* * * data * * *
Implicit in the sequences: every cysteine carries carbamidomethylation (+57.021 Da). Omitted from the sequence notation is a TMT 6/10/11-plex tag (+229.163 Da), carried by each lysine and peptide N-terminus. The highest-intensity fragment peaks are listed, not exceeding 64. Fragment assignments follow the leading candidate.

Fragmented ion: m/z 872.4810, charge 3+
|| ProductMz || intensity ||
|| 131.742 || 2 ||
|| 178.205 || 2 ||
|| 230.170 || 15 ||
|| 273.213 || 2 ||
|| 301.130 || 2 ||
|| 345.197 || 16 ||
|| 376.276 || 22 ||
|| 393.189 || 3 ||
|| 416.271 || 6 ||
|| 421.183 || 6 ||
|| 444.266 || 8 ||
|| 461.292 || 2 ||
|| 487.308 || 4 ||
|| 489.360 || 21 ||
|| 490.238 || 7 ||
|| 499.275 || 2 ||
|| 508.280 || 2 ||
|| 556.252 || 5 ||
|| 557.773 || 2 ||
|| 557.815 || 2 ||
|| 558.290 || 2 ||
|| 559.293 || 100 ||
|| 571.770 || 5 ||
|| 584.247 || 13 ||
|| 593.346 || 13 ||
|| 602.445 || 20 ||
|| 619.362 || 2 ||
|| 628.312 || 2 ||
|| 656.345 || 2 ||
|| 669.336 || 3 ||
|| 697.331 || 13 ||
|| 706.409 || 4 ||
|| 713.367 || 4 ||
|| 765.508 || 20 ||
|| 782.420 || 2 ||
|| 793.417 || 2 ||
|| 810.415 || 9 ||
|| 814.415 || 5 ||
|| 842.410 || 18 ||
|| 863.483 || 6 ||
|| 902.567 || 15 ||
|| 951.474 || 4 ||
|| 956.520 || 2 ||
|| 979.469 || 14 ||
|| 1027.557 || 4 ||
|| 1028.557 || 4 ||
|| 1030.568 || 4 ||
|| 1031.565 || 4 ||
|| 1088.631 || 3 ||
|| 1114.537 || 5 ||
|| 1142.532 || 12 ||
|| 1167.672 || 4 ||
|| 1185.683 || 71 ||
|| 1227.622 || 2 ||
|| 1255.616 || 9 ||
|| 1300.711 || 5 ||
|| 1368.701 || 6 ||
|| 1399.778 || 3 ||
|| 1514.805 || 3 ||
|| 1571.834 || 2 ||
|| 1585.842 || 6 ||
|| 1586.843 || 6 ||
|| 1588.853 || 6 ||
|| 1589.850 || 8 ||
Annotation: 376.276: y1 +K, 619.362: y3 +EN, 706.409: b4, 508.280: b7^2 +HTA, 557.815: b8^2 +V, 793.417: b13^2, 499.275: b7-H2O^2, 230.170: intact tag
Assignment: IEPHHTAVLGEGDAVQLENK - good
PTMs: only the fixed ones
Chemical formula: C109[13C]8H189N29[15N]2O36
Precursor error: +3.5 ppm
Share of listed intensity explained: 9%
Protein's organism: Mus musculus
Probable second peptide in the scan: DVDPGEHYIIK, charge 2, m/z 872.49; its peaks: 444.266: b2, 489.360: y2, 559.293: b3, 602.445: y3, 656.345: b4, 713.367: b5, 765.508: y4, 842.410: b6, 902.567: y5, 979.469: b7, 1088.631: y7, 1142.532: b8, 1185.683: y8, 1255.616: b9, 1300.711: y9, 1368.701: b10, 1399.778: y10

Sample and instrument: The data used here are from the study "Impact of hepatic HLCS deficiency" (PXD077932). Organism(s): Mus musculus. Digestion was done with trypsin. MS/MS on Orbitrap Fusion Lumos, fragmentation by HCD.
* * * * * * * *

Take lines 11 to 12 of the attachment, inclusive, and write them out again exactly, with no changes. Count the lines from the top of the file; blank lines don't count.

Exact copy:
|| 393.189 || 3 ||
|| 416.271 || 6 ||